The period of exposure required for volatile compounds or migration products to react with an artefact and cause damage depends mainly on the concentration of reactants. A few days can be sufficient to damage some artefacts if there is a high level of the pollutant; many months or many years will be necessary to produce the same effect on the same artefact in the presence of a low concentration of the pollutant.

Time factors are particularly important with materials that emit high amounts of volatile compounds especially when used in a small, closed system such as a display case. In order to get complete compatibility a sufficient delay must be allowed between the application of high emission materials and the installation of art works in the room or the sealing of the display case.

Another point related to time is that all materials have their own-"lifetime". A material may not be compatible with an artefact forever. Many materials have many decades or centuries as a "lifetime". However, some useful materials like polyurethane foam progressively lose their initial physical and chemical properties (become yellow, lose cushioning properties and become brittle) within a period of a few years and are potentially dangerous to nearby artefacts. Despite its instability, polyurethane foam may be required for cushioning in certain circumstances as such as the transportation of extremely fragile artefacts. This foam is tolerated since it is used for a short period without contact with the artefact (by using an interleaf). For display or storage applications, the polyurethane foam may cause problems (without being necessarily in contact with an artefact) if used for long period of time or if used when already degraded.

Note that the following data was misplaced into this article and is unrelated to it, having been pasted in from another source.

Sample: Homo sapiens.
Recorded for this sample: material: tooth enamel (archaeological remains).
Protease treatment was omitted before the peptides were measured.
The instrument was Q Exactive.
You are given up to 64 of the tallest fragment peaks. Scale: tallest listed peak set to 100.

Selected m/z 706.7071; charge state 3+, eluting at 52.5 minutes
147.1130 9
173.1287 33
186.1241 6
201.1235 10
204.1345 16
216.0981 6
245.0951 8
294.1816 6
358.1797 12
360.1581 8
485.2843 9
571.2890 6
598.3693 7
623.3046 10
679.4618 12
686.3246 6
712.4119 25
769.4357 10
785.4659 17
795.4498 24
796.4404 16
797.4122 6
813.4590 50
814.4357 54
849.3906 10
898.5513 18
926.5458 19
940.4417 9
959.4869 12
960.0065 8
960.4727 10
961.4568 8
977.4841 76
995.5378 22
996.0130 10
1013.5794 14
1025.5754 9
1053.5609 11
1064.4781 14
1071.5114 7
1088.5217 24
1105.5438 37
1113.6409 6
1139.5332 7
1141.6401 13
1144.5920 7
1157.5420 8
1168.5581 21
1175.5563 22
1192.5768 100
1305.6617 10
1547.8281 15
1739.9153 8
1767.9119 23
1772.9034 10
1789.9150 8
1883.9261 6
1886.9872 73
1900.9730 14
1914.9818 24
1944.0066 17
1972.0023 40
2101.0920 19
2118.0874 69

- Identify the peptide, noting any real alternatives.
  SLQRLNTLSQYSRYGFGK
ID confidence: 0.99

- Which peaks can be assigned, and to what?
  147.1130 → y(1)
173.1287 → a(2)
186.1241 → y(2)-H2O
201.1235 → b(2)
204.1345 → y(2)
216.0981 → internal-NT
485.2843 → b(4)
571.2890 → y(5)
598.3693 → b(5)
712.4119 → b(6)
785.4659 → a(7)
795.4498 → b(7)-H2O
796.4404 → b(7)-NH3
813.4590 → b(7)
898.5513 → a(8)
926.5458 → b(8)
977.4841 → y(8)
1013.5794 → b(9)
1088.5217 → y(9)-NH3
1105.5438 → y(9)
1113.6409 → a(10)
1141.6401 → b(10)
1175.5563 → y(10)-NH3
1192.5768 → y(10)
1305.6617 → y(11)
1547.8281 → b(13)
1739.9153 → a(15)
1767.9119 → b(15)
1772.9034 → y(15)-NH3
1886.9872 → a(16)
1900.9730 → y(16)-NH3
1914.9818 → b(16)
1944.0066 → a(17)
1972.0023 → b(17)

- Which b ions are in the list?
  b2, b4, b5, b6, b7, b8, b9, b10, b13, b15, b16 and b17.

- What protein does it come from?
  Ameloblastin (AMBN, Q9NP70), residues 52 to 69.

6     Before the installation of artefacts for the exhibition

It is important to be cautions and use good judgement in selecting and utilizing display materials for exhibitions. This specialized subject must be incorporated in the exhibit management and must be harmonized with other decision elements.